Also, another important condition is that Arthur is a long term smoker, therefore researches had stated of the derivative enzyme activity increases in osteoarthritis as opposed to normal aging cartilage resulting in Arthur Jones’s total hip replacement. Researchers have identified failures as a result of infection, of the bone to grow to porous metal or hip breakages linked to smoking (Nepple, Thomason., An, Harris-Hayes., & Clohisy, John, 2015).). Nicotine constricts blood vessels resulting to the wounds getting lesser oxygen and healing nutrients, which slows the healing process (Jane, Hochberg, Nevitt, Simon, Nelson, Doherty & Flechsenhar, 2015). Carbon monoxide affects blood cells, hence decreasing oxygen distribution to tissues. The tissues are now prone to death. Smoking also causes blood platelets to stick, causing a blood clot (Daivajna & Villar, 2015).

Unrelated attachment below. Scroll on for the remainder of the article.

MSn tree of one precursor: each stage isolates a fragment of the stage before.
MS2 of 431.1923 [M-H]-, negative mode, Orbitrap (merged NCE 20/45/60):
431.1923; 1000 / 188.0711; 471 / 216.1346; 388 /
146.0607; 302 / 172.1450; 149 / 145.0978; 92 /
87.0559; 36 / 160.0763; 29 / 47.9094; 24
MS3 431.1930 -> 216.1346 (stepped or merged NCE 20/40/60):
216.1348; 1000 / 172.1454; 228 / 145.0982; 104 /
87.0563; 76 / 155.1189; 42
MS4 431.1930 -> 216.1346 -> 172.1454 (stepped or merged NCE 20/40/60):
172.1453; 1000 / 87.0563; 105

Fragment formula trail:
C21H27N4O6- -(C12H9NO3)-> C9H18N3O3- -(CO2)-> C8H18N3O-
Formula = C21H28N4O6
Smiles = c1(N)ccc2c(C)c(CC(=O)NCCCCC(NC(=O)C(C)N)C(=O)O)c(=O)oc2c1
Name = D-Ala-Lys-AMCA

Most the time hypertension is usually linked to cardiovascular disease that lead to coronary heart diseases and renal diseases. As a person gets older there is increased systemic vascular resistance and increased stiffness of the vasculature which increase hypertension. Due to the α-adrenoceptor stimulation the vascular tone increases (Moscato et al., 2015). Also, increase in cytosolic calcium in the vascular smooth muscles cause vasoconstriction. When this pressure and stiffness is exerted on the left ventricle muscles it results to diastolic dysfunction. Prevention of hypertension in the elderly can be through administration of calcium channel blockers. This help in the decrease of peripheral vascular resistance (Daivajna & Villar, 2015). Dietary measures such low salt intake, weight loss management, and low alcohol intake, physical exercises are effective for prevention and treatment of hypertension.